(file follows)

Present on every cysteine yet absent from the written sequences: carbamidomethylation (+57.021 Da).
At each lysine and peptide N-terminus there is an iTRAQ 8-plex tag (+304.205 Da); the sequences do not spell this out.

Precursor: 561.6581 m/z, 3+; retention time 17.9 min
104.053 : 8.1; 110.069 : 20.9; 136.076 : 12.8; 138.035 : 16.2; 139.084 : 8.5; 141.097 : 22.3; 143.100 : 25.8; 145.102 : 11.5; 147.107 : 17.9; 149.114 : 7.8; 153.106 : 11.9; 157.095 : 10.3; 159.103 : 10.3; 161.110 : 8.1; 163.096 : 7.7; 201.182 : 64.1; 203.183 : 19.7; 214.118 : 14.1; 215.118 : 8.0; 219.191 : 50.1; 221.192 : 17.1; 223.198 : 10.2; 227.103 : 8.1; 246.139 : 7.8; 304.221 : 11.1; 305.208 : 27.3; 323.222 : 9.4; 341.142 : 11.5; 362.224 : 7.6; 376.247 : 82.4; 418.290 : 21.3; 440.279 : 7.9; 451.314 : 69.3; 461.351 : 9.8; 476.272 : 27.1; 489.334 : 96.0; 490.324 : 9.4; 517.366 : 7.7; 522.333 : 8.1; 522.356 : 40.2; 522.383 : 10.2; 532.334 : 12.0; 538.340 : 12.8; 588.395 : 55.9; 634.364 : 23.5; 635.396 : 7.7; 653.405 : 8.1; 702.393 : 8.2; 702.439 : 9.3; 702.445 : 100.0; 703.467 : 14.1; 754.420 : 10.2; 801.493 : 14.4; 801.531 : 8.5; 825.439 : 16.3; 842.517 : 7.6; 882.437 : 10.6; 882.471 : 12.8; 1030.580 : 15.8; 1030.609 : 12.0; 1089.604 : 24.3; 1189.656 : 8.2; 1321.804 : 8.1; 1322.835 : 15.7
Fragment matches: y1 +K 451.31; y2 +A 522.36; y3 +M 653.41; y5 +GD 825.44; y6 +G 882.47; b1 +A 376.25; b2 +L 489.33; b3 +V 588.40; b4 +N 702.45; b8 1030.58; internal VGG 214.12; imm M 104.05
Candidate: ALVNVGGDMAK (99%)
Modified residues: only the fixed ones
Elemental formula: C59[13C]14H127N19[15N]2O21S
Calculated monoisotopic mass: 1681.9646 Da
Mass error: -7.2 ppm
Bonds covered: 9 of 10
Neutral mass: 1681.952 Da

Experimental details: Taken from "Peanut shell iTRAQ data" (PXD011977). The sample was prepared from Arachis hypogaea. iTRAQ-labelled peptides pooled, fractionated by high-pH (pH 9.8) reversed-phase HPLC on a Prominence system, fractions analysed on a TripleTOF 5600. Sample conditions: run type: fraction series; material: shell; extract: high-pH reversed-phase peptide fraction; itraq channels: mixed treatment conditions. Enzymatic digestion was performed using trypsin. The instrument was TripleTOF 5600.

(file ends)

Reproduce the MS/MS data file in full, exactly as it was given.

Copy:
Present on every cysteine yet absent from the written sequences: carbamidomethylation (+57.021 Da).
At each lysine and peptide N-terminus there is an iTRAQ 8-plex tag (+304.205 Da); the sequences do not spell this out.

Precursor: 561.6581 m/z, 3+; retention time 17.9 min
104.053 : 8.1; 110.069 : 20.9; 136.076 : 12.8; 138.035 : 16.2; 139.084 : 8.5; 141.097 : 22.3; 143.100 : 25.8; 145.102 : 11.5; 147.107 : 17.9; 149.114 : 7.8; 153.106 : 11.9; 157.095 : 10.3; 159.103 : 10.3; 161.110 : 8.1; 163.096 : 7.7; 201.182 : 64.1; 203.183 : 19.7; 214.118 : 14.1; 215.118 : 8.0; 219.191 : 50.1; 221.192 : 17.1; 223.198 : 10.2; 227.103 : 8.1; 246.139 : 7.8; 304.221 : 11.1; 305.208 : 27.3; 323.222 : 9.4; 341.142 : 11.5; 362.224 : 7.6; 376.247 : 82.4; 418.290 : 21.3; 440.279 : 7.9; 451.314 : 69.3; 461.351 : 9.8; 476.272 : 27.1; 489.334 : 96.0; 490.324 : 9.4; 517.366 : 7.7; 522.333 : 8.1; 522.356 : 40.2; 522.383 : 10.2; 532.334 : 12.0; 538.340 : 12.8; 588.395 : 55.9; 634.364 : 23.5; 635.396 : 7.7; 653.405 : 8.1; 702.393 : 8.2; 702.439 : 9.3; 702.445 : 100.0; 703.467 : 14.1; 754.420 : 10.2; 801.493 : 14.4; 801.531 : 8.5; 825.439 : 16.3; 842.517 : 7.6; 882.437 : 10.6; 882.471 : 12.8; 1030.580 : 15.8; 1030.609 : 12.0; 1089.604 : 24.3; 1189.656 : 8.2; 1321.804 : 8.1; 1322.835 : 15.7
Fragment matches: y1 +K 451.31; y2 +A 522.36; y3 +M 653.41; y5 +GD 825.44; y6 +G 882.47; b1 +A 376.25; b2 +L 489.33; b3 +V 588.40; b4 +N 702.45; b8 1030.58; internal VGG 214.12; imm M 104.05
Candidate: ALVNVGGDMAK (99%)
Modified residues: only the fixed ones
Elemental formula: C59[13C]14H127N19[15N]2O21S
Calculated monoisotopic mass: 1681.9646 Da
Mass error: -7.2 ppm
Bonds covered: 9 of 10
Neutral mass: 1681.952 Da

Experimental details: Taken from "Peanut shell iTRAQ data" (PXD011977). The sample was prepared from Arachis hypogaea. iTRAQ-labelled peptides pooled, fractionated by high-pH (pH 9.8) reversed-phase HPLC on a Prominence system, fractions analysed on a TripleTOF 5600. Sample conditions: run type: fraction series; material: shell; extract: high-pH reversed-phase peptide fraction; itraq channels: mixed treatment conditions. Enzymatic digestion was performed using trypsin. The instrument was TripleTOF 5600.